Economics and Utopia: Why the Learning Economy is Not the End of History (Economics as Social Theory)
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Since the fall of the Berlin Wall we have been told that no alternative to Western capitalism is possible or desirable. This book challenges this view with two arguments. First, the above premise ignores the enormous variety within capitalism itself. Second, there are enormous forces of transformation within contemporary capitalisms, associated with moves towards a more knowledge-intensive economy. These forces challenge the traditional bases of contract and employment, and could lead to a quite different socio-economic system. Without proposing a static blueprint, this book explores this possible scenario.
further from the neoclassical mainstream. Lange and others based their arguments on the allegedly universal precepts of neoclassical economics. They were aware of this fact and even tried to turn it against their Austrian school opponents. Lange noted that ‘Mises argues that private ownership of the means of production is indispensable for rational allocation of resources’ (Lange and Taylor, 1938, p. 61). Lange also noted that von Mises and other members of the Austrian school ‘did so much to
ideas for a ‘stakeholder capitalism’ (Hutton, 1995), they involve the idea that new integrative structures and social relationships can limit the damaging effects of sectional and individual greed. Such interlocking social institutions can make both producers and consumers more aware of the interests of others, of society as a whole, and of the environment. By suggesting that such institutions could be integrated with the market, the vista is opened up of transforming the market itself. What is
learning in a non-equilibrium context enabled a more satisfactory accommodation of the real world fact of firm heterogeneity (Eliasson, 1991; Metcalfe, 1988). Veblen’s answer to the Marxian argument that for the firm only one strategic response is possible, and also his rebuff to the neoclassical concept of equilibrium, was his theory of cumulative causation. He saw both the circumstances and temperament of individuals as part of the cumulative processes of change. For Veblen – inspired by Darwin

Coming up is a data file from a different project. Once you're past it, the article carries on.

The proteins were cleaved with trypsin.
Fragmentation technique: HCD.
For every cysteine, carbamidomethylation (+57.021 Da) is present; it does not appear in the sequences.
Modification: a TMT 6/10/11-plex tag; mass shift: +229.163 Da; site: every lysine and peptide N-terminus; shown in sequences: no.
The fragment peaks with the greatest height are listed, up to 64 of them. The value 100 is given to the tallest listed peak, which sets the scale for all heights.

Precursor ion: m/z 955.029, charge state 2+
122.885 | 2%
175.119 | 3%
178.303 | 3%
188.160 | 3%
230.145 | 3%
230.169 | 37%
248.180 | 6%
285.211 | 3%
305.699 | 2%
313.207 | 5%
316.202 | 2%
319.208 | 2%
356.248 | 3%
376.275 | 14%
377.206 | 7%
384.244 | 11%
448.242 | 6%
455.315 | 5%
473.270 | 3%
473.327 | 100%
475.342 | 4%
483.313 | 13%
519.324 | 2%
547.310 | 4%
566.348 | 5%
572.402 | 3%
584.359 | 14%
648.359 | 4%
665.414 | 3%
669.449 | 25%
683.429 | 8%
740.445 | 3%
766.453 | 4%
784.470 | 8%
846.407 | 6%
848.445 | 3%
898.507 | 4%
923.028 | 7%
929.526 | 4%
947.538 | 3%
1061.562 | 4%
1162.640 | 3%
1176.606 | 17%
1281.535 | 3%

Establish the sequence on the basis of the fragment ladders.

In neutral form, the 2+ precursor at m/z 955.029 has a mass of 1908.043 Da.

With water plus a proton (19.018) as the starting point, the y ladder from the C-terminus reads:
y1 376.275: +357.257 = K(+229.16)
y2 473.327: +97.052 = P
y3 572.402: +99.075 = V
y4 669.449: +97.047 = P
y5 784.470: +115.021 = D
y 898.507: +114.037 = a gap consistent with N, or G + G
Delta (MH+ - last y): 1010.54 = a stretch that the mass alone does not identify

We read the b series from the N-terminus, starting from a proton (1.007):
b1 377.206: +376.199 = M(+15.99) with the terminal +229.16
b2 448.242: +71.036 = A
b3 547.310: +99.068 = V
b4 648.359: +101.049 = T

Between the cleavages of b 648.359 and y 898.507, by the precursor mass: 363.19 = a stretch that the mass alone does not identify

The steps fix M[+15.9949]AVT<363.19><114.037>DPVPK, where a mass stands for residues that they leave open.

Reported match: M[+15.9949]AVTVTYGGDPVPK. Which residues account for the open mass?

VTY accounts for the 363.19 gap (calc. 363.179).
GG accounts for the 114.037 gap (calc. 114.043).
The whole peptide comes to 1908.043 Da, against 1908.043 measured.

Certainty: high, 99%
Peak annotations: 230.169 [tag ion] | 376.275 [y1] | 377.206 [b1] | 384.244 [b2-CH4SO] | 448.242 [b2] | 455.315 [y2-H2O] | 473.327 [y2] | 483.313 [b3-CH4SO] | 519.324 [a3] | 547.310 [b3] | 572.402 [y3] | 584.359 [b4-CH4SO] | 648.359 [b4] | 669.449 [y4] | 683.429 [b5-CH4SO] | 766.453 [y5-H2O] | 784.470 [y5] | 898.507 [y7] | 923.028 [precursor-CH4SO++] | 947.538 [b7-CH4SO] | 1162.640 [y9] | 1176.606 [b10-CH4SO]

dictates of technology with the idea of such an alternative road. She concluded that industrialisation could have taken many possible pathways and occurred in different sequences. Broadly in line with this perspective, the literature on the Emilia-Romagna ‘industrial districts’ of modern Italy has addressed an alternative and very different mode of capitalist organisation, based on a number of closely networked and highly flexible small firms. These have been a significant departure from the
Blair, 1995; Dore, 1993; Hutton, 1995, 1997; Kelly et al., 1997). Kyoko Sheridan (1993) argued that Japan is not on a convergence route to Western-type capitalism but is sustained on a different track by a distinctive type of politico-economic formation. David Williams (1994) turned Fukuyama’s view of an ‘end of history’ in the shape of American capitalism on its head: in his view Japan is not only a quite distinctive type of capitalist formation but also offers a far greater long-term challenge